Zedekiah's Cave – also known as Solomon's Quarries – is a 5-acre (20,000 m2) underground meleke
limestone quarry that runs the length of five city blocks under the Muslim Quarter of the Old
City of Jerusalem. It was carved over a period of several thousand years and is a remnant of the
biggest quarry in Jerusalem, having once stretched all the way from Jeremiah's Grotto and the
Garden Tomb – a traditional Protestant site of Jesus's burial – to the walls of the Old City.
In addition to Zedekiah's Cave and Solomon's Quarries, this site has been called Zedekiah's
Grotto, Suleiman's Cave, the Royal Caverns (or Royal Caves or Royal Quarries), and Korah's Cave.
The Arabic name Migharat al-Kitan, or "Cotton Cave", has also been used; the cavern is thought
to have been once used as a storage place for cotton.
The entrance to Zedekiah's Cave is just beneath the Old City wall, between the Damascus and
Herod Gates, about 500 feet (150 m) east of the former. Beyond the narrow entrance, the cave
slopes down into a vast 300-foot-long auditorium-like chamber. Drops of water, known as
"Zedekiah's tears", trickle through the ceiling (See below for the legend associating the cave
with King Zedekiah.)
Beyond the "auditorium", are a series of artificial galleries hewn by ancient stonecutters into
chaotic, sometimes bizarre, patterns and formations. Paths give access to every corner of the
quarry system, which takes at least 30 minutes to explore thoroughly. Chisel marks are visible
in many sections and in some galleries huge, nearly finished building blocks destined for some
long-ago structure are locked into the rock where the stonecutters left them centuries ago. In a
few places the stones are marked by Arabic, Greek, Armenian and English charcoal and engraved
graffiti (e.g., "W. E. Blackstone Jan. 1889"). Several plaques explaining some of the myriad
legends associated with the site have been mounted on the cave walls.
From entrance to the furthest point, the cave extends about 650 feet (200 m). Its maximum width
is about 330 feet (100 m) and its depth is generally about 30 feet (9.1 m) below the street
level of the Muslim Quarter.
Only the mouth of Zedekiah's Cave is a natural phenomenon. The interior of the cavern was carved
by slaves and laborers over a period of several thousand years; precisely when quarrying began
is impossible to determine.
Herod the Great (73 BC – 4 BC) certainly used the main quarry at Zedekiah's Cave for building
blocks in the renovation of the Temple and its retaining walls, including what is known today as
the Western (Wailing) Wall. Stone from the quarry may also have been utilized for the building
projects of Herod Agrippa I (10 BC - 44 AD). The subterranean quarry would have been usable in
all seasons and any weather. .
When the Roman Jewish writer Flavius Josephus (37 - 100 AD) mentions the "Royal Caverns" of the
Old City, it is thought that he is probably referring to Zedekiah's Cave.
The midrash known as Numbers Rabbah (1512) mentions (and exaggerates) the cave when it says that
"One who observed the Sabbath in a cave, even though it be like the cave of Zedekiah, which was
eighteen miles long, may walk through the whole of it...".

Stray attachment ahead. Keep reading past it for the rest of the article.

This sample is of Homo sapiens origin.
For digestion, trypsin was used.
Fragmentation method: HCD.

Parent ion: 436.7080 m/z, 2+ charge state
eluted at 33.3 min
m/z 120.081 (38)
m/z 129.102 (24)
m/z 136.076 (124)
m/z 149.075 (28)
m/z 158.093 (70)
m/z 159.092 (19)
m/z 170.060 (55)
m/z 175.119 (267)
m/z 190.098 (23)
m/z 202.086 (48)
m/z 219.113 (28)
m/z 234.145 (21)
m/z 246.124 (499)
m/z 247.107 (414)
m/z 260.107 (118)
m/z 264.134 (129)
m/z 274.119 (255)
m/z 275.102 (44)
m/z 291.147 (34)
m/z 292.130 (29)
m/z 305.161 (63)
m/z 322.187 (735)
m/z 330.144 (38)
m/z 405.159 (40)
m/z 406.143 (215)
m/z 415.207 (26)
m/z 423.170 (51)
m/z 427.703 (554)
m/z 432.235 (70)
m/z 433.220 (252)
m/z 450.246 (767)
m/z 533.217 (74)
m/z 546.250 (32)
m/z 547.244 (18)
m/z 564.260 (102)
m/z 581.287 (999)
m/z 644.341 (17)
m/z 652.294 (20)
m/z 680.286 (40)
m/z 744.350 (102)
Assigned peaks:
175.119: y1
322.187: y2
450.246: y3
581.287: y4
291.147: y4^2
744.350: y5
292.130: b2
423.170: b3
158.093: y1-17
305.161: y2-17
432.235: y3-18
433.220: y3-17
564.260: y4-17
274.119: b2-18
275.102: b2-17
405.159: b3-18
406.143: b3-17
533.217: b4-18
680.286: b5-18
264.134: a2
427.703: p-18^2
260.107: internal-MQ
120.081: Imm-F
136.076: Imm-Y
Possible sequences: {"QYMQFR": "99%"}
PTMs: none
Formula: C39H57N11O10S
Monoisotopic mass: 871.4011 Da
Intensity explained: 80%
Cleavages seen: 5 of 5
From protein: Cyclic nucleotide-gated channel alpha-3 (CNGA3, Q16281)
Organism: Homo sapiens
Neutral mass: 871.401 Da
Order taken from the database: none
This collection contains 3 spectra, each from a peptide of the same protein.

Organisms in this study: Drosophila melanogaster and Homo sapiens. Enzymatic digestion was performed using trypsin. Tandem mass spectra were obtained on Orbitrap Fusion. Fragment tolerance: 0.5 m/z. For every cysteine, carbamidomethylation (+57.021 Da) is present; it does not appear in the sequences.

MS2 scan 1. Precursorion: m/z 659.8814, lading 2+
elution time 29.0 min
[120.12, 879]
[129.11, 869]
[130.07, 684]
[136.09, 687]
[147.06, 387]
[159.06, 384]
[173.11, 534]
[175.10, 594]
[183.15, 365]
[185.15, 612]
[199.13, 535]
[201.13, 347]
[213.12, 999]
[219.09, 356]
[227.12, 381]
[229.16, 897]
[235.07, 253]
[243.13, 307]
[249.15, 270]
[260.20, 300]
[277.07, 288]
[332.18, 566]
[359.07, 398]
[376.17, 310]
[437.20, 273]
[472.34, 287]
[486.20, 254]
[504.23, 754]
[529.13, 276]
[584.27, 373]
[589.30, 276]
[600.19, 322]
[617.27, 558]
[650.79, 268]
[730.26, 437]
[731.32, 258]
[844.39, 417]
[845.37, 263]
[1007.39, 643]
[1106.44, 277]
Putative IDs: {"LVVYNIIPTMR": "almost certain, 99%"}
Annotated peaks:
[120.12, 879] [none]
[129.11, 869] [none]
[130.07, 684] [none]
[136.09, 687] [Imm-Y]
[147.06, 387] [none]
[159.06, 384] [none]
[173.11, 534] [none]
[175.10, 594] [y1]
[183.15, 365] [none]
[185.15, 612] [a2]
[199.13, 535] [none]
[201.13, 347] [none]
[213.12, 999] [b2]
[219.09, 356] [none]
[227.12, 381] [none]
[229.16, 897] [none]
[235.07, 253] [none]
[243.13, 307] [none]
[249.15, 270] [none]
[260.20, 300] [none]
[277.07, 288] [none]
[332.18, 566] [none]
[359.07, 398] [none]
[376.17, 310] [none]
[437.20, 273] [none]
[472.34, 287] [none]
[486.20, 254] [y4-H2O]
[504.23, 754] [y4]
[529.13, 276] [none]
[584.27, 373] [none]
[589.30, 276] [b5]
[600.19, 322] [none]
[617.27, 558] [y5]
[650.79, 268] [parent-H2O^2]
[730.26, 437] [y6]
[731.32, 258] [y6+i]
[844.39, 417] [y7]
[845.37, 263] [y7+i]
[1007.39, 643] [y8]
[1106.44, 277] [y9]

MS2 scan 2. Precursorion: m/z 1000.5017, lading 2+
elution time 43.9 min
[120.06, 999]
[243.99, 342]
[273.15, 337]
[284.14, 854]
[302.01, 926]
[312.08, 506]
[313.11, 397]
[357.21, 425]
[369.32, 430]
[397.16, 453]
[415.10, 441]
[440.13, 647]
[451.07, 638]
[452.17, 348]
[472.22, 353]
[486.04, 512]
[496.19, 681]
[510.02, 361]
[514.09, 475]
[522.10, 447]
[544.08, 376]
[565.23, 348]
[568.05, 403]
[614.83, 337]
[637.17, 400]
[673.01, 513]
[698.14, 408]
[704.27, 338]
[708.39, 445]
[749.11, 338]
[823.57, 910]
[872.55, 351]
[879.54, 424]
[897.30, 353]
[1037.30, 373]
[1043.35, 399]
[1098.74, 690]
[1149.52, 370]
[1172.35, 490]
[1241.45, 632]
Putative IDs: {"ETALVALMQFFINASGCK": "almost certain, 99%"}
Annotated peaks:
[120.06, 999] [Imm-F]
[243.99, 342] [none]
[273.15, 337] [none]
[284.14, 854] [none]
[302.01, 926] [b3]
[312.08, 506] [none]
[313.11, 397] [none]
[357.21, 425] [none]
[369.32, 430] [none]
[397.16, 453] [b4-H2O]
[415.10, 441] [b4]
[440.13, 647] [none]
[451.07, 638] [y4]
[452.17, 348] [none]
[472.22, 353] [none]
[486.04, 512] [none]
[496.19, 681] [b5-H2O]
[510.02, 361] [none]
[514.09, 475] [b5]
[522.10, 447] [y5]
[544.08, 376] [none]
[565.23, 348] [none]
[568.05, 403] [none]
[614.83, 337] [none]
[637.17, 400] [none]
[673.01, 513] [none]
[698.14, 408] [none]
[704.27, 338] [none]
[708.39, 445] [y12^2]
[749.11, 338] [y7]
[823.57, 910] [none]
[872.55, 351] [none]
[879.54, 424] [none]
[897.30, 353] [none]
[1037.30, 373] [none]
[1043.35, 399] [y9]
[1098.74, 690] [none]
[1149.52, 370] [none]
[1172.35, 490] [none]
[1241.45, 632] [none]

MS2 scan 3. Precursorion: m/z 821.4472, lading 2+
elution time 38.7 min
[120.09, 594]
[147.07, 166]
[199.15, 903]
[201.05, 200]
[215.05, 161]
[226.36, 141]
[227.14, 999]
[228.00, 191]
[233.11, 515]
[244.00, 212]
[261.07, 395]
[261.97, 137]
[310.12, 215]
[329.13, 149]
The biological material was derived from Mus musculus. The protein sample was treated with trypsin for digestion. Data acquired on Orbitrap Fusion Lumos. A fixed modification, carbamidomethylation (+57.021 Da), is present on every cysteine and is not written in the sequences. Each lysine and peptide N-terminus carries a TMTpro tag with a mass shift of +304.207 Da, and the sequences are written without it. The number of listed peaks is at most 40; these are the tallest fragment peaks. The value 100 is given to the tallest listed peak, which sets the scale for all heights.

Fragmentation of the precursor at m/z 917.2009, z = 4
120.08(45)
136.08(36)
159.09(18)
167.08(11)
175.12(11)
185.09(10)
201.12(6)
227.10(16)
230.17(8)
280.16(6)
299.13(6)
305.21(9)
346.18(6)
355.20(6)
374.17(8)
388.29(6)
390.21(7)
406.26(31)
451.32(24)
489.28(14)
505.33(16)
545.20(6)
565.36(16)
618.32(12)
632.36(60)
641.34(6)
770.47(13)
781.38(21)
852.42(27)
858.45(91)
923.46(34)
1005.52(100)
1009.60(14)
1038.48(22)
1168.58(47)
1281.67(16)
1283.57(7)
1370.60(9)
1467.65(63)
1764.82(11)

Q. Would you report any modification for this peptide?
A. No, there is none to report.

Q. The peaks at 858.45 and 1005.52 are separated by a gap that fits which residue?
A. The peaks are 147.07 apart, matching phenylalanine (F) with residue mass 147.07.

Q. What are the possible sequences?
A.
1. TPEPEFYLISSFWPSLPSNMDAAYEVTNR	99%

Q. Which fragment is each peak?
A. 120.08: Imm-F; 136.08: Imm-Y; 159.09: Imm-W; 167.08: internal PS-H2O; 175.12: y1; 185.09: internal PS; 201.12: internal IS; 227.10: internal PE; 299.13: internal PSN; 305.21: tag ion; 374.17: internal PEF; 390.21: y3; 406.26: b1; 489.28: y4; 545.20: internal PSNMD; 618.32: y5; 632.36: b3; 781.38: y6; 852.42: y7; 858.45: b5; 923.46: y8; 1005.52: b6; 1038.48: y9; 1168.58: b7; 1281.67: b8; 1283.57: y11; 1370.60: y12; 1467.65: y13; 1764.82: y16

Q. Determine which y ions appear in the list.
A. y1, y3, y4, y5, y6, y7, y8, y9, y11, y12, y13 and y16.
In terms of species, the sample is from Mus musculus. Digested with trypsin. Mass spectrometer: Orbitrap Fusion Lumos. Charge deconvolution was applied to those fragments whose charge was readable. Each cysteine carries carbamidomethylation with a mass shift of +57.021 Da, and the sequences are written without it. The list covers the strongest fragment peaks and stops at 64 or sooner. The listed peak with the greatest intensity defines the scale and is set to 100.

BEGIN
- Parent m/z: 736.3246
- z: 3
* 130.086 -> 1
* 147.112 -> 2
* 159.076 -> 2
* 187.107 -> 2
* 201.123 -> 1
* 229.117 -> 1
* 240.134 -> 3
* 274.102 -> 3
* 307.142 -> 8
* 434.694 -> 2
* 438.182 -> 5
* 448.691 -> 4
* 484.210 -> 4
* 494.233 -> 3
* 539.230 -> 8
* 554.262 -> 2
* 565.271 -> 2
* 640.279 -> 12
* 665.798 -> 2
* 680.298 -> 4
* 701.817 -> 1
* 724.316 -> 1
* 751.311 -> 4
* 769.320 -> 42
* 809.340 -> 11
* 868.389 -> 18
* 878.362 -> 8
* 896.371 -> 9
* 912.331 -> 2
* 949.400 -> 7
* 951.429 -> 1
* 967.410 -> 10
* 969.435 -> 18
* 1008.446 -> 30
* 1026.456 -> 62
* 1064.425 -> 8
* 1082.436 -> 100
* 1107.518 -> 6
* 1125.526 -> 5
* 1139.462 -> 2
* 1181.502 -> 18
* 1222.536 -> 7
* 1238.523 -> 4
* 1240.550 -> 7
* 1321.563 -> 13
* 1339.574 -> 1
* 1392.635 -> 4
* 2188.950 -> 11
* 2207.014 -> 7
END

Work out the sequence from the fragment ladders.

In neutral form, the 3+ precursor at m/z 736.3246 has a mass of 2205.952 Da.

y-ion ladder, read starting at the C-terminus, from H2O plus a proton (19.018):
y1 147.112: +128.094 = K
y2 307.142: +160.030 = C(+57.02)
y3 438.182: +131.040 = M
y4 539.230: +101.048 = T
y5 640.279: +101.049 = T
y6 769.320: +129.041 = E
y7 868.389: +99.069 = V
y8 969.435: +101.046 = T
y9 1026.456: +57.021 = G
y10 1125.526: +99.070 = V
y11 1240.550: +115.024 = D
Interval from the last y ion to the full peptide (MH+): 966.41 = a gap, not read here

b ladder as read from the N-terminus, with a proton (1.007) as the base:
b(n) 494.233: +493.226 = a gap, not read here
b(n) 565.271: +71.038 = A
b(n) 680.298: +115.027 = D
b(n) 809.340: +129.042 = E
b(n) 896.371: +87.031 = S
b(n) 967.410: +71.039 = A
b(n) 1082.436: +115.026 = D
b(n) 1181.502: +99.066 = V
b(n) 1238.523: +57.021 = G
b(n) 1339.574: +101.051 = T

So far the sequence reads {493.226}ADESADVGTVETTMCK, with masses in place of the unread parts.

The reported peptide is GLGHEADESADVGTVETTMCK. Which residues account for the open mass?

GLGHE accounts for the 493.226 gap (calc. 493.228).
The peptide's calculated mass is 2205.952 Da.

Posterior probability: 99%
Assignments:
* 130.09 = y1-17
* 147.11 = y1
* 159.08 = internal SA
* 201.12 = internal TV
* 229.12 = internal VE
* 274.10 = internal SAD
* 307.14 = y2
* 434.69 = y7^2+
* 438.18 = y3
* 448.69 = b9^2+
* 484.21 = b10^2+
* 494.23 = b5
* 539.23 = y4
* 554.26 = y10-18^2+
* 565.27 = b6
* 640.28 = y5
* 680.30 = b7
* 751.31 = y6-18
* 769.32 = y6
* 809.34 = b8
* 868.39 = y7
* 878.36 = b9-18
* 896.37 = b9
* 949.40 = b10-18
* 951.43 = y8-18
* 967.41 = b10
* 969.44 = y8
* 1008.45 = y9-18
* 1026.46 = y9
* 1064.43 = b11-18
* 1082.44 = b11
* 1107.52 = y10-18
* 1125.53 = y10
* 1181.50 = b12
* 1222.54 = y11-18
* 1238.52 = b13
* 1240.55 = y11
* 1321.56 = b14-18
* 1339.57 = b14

Suleiman the Magnificent (1494-1566), the Ottoman sultan who built the present walls around the
Old City, also apparently mined the quarry, ultimately sealing it up around 1540 because of
The site was then lost to history for over 300 years until, in 1854, the American missionary
James Turner Barclay was walking his dog one day. According to the story, the dog, following a
fox’s scent, dug through dirt near the Old City wall and suddenly disappeared through an
opening. After nightfall, Barclay and his two sons, dressed in Arab garb and carrying candles,
slithered through the newly opened crack to discover the vast cavern as well as the skeletons of
previous visitors. 
The Freemasons of Israel hold an annual ceremony in Zedekiah's Cave, and consider it one of the
most revered sites in their history. (Masonic ritual claims that King Solomon was their first
Grand Master - and some Freemasons feel that the cave is definitely Solomon's quarry.)
According to Matti Shelon, head of the Israeli Freemasons, "Since the 1860s we have been holding
ceremonies in the cave". According to the Supreme Grand Royal Arch Chapter of the State of
Israel, the site "has special meaning for Mark Master Masons and the Royal Arch Masons in
particular". Starting in the days of the British Mandate (1920s), the cave was used for the
ceremony of Mark Master Masons. Although this practice was temporarily suspended between the
years 1948 and 1968, the impressive ceremony of the consecration of the Supreme Grand Royal Arch
Chapter of the State of Israel was commenced again in the spring of 1969, and ever since then
the Mark degree has been performed in the caves on the average of once a year. 
In 1873, French archeologist Charles Clermont-Ganneau uncovered a crude carving of a cherub in a
small niche in the cave. It had two long narrow wings that opened like a pair of scissors, a
curled tail and a bearded human head under a conical headdress. (The site is now marked by a
plaque.) As cherubs were a popular Old Testament motif (especially famous are the two giant
cherubs flanking the Holy Ark in Solomon's Temple), the cherub graffiti has been advanced as
evidence that the quarry dates from the time of Solomon. .
In the mid-1880s, the cave was occupied by a German religious sect which was eventually
evacuated by the German Consul in Jerusalem after many of the group fell ill from living in the
damp, unsanitary conditions. 
Minor quarrying occurred in 1907 when stone was obtained to be used in the Turkish clock tower
over the Jaffa Gate. Otherwise, the site was not frequented again until the 1920s, when it began
to be something of a tourist attraction ...